Phase 2 is all about images: making them up, making them clear, making them possible. Moving through this stage, you’ll start to feel an impulse to go from dreaming (imagining possibilities) to scheming (planning to bring your vision to fruition). Write down both dreams and schemes, then gather information about how you might create them.
Phase 3: Re-forming
Here’s the Deal
As your dreams become schemes, you’ll begin itching to make them come true. This signals Phase 3, the implementation stage of the change process. Phase 3is when you stop fantasizing about selling your art and start submitting work to galleries, or go beyond ogling a friend’s brother to having her set you up on a date. You’ll feel motivated to do real, physical things to build a new life. And then…(drum roll, please)…you’ll fail. Repeatedly.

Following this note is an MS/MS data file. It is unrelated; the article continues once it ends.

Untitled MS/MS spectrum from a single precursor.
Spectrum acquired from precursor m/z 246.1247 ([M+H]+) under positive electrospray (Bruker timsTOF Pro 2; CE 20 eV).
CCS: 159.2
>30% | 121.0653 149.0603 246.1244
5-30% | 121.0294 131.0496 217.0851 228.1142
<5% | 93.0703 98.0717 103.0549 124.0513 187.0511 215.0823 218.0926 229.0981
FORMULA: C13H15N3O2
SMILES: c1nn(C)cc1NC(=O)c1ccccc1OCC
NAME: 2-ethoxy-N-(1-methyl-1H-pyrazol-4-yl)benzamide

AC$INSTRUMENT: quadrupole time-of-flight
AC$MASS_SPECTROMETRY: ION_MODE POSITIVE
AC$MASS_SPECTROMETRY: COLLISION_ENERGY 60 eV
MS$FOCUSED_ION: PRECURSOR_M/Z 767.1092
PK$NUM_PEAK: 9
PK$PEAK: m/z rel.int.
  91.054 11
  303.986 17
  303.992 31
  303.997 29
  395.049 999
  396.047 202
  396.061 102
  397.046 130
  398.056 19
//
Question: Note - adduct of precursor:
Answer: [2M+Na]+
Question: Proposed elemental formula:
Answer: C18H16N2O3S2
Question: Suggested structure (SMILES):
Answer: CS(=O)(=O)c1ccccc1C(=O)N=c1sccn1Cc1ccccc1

I’ve gone through Phase 3many times and watched hundreds of clients do the same. I’ve never seen a significant scheme succeed on the first try. Re-forming your life, like anything new, complex, and important, inevitably brings up problems you didn’t expect. That’s why, in contrast to the starry eyes that are so useful in Phase 2, Phase 3demands the ingenuity of Thomas Edison and the tenacity of a pit bull.
What to Do
Expect Things To Go Wrong
Many of my clients have an early failure and consider this a sign that “it just wasn’t meant to be.” This is a useful philosophy if you want to spend your life as person soup. To become all that you can be, you must keep working toward your dreams even when your initial efforts are unsuccessful.